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No Colorado wines? Try another excuse

I’m inserting this post from my other wine blog in recognition of Regional Wine Week, which for some of you ends Sunday, Oct. 15 but really never ends for those of us who post regularly about local wines.

A few selected excuses for not carrying/serving Colorado wines in your restaurant or liquor store.

Excuse No. 71: “I used to live in Carmel and I got spoiled drinking California wines.”

Excuse No. 35: “I had a Colorado wine four or five years ago and wasn’t impressed.”

Excuse No. 64: “They don’t taste like wines from California.”

Excuse No. 11: “They’re too hard to sell: Our customers don’t know anything about them.”

Yeah, yeah. I heard these excuses within the last two weeks during some travels around western Colorado. Being the nosy sort, and since I get paid for it, I make it a point to look at wine displays and check out wine menus wherever I go, and I’m certainly not opposed to asking restaurant staff and liquor store clerks about their sales and stocking of Colorado wines.

It rarely surprises me to find a lack of Colorado wines, given how small most of the state’s wineries are, how difficult distribution can be and how stores and restaurants depend on a reliable supply of wines to sell their customers. But in some cases, having no or only a tiny collection of Colorado wines makes no sense.

When a friend and I recently enjoyed dinner in Palisade, we found the meal delightful but were disappointed to find the wine menu listed only six Colorado wines among the 24 offered. We were told by the server that most customers didn’t understand Colorado wine and rarely ordered them.

With only six local wines (four whites and two reds) on the menu and little encouragement from the staff, we can understand why few people order a locally made wine. Sadly, this came from a restaurant in the heart of Colorado wine country, less than 10 minutes from several of the best wineries and a restaurant regularly patronized by the winemakers and owners of the wineries.

Of the two Colorado reds on the menu, we selected a Plum Creek Cellars 2008 Palisade Red ($24), a delicious blend of merlot, cabernet franc, cabernet sauvignon and sangiovese.

During another dinner, this at the Twisted Fork bistro in Gunnison where the wine list was right out of a distributor’s sales book, restaurant owner Jay Harris said he tried a Colorado wine “four or five years ago” and wasn’t impressed. “They didn’t taste like a California wine,” he said.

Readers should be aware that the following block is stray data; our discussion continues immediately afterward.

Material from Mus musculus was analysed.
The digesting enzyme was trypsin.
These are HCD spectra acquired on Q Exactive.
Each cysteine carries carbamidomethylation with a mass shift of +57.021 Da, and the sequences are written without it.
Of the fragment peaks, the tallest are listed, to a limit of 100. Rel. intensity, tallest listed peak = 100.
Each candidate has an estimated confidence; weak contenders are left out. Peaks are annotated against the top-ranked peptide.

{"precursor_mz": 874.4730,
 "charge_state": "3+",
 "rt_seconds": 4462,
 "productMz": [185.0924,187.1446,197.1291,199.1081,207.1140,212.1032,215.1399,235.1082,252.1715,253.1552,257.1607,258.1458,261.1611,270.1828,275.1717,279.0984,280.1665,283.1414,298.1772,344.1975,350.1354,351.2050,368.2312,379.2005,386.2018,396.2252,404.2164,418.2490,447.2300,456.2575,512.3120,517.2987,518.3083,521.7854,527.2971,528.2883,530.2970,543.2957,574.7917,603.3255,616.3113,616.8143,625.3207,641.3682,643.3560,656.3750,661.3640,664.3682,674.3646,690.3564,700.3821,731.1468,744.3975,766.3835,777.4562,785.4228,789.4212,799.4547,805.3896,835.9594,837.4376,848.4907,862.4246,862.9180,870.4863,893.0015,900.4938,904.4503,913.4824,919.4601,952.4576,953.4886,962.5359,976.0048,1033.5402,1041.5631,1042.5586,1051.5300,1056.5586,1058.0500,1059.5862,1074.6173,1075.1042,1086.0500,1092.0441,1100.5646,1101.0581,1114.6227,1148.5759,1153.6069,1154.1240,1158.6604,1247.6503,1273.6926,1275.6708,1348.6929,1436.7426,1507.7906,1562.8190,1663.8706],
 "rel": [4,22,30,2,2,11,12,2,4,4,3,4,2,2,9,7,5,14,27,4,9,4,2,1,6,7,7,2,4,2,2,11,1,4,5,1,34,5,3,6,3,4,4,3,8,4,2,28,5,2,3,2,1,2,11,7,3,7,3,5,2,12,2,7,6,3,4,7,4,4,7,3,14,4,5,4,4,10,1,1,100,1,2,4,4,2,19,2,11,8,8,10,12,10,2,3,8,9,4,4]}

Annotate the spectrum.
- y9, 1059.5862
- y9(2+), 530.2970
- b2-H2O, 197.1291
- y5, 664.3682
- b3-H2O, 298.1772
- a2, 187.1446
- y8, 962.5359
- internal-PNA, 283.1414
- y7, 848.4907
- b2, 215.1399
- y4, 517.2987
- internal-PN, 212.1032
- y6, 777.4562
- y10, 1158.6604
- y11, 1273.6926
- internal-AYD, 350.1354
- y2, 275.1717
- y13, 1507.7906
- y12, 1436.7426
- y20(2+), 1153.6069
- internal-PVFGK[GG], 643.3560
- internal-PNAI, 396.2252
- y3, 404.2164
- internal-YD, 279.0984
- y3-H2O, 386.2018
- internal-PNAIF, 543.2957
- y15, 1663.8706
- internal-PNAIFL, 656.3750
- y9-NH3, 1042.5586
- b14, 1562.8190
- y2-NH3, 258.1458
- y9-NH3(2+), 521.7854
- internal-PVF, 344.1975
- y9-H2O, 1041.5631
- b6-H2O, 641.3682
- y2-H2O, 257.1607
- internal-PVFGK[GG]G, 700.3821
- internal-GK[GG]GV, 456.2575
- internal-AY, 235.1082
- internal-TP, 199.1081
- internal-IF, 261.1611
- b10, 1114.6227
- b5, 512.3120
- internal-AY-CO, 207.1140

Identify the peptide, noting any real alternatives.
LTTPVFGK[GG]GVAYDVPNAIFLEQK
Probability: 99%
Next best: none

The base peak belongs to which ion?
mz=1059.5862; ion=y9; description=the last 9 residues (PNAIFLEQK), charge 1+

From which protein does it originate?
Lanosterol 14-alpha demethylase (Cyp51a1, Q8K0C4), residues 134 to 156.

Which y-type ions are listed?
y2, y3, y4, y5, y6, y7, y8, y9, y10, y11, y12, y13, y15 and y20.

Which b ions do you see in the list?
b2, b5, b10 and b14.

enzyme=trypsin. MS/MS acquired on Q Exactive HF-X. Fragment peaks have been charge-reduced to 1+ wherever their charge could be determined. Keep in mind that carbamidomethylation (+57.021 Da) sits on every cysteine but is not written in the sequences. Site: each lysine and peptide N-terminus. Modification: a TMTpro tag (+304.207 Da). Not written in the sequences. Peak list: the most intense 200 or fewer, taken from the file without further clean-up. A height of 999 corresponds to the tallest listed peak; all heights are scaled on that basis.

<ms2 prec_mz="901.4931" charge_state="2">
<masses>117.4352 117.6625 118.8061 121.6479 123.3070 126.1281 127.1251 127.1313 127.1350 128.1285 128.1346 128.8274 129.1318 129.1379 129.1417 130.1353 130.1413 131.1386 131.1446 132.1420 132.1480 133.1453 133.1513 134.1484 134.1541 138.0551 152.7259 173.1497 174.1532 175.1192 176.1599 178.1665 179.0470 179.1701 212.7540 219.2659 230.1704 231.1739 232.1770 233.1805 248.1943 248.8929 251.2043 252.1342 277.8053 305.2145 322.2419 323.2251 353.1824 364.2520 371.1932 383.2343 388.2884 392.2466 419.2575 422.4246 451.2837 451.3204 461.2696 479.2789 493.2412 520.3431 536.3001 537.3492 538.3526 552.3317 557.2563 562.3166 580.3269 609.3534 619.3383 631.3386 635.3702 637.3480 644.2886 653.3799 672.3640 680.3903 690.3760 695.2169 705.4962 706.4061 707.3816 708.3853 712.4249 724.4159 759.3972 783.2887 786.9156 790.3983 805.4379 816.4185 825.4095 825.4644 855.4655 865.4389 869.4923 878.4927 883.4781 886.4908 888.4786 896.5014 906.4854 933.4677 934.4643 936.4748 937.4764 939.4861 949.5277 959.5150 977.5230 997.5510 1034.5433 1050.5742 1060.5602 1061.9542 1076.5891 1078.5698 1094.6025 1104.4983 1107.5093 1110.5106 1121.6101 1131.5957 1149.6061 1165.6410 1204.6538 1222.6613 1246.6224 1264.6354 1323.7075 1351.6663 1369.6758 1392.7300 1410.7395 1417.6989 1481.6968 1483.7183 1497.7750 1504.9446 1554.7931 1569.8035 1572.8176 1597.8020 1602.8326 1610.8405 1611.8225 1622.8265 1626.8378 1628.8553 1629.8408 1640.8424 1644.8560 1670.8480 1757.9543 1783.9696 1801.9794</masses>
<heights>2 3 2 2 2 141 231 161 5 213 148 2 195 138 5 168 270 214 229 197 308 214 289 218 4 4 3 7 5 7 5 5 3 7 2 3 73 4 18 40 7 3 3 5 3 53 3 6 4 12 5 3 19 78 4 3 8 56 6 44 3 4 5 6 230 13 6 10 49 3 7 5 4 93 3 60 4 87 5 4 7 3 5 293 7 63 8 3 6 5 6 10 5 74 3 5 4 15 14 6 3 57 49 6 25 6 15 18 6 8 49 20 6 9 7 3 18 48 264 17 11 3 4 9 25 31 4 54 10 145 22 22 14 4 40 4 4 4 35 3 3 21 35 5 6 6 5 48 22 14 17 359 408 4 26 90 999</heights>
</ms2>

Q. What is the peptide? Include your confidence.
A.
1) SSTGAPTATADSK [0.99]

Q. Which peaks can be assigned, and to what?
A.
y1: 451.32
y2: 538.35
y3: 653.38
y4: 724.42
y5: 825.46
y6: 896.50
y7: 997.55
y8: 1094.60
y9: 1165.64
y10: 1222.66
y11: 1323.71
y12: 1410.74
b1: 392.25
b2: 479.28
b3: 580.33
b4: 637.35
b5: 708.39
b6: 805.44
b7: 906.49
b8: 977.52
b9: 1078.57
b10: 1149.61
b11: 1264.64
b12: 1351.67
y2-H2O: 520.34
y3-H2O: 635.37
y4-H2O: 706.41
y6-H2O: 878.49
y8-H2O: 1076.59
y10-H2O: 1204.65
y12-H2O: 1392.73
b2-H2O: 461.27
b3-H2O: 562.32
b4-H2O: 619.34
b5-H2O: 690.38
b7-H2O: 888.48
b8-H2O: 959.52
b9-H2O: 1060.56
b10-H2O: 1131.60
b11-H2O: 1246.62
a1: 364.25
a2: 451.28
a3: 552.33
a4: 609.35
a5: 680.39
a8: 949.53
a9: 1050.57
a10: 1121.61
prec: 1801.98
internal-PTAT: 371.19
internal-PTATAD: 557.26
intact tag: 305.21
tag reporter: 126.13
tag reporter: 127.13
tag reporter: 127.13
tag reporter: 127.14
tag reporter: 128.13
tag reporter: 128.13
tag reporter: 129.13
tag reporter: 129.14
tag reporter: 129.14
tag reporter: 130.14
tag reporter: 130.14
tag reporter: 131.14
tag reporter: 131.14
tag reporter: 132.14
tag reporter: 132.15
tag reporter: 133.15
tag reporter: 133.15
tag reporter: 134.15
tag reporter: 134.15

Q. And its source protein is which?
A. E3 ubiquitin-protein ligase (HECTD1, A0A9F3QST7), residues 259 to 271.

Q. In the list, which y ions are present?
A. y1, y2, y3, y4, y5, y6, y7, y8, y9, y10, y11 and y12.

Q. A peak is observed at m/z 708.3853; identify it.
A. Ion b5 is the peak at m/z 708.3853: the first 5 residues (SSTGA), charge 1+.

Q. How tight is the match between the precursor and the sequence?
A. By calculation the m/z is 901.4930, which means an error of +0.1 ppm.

But to his credit, Harris did say he had recently dropped his national distributor (“They forgot to deliver my order, again,” he told me) and instead was hooking up with a Denver-based distributor. While that alone may not improve his selection of wines, particularly Colorado wines, he did say would be open to carrying a Colorado wine, if he could get a salesman to visit and he found a wine he liked. “But my other distributor doesn’t carry those wines,” he said, hoping to find a winery or two that made house calls.

And finally, during a stop at Acme Liquors in Crested Butte, I spotted a small display of Colorado wines but the clerk at the checkout said he knew nothing about them.

“We just started carrying those and I haven’t tried any,” he said, hardly a way to increase his sales. His excuse was No. 71 (see above).

So Colorado wines don’t taste like California wines. Nor should they, given the differences in soil, climate, growing seasons and that elusive quality known as terroir. They also don’t taste like New Zealand wines or French wines or even New York or Virginia or Argentina wines. That’s what makes them so special.

And you’ll find something special about all those other wines, too, which is why they are popular and why they sell in stores and restaurants. But if a popular restaurant in Boulder can devote half its wine list to Colorado wines, it seems restaurants on Colorado’s Western Slope, which produces 85 percent of the state’s wine grapes, might want to give the local wineries a try as well.

Unless, of course, you’re “spoiled,” for which I would suggest a little vacuum packing and storage in a cool, dry place.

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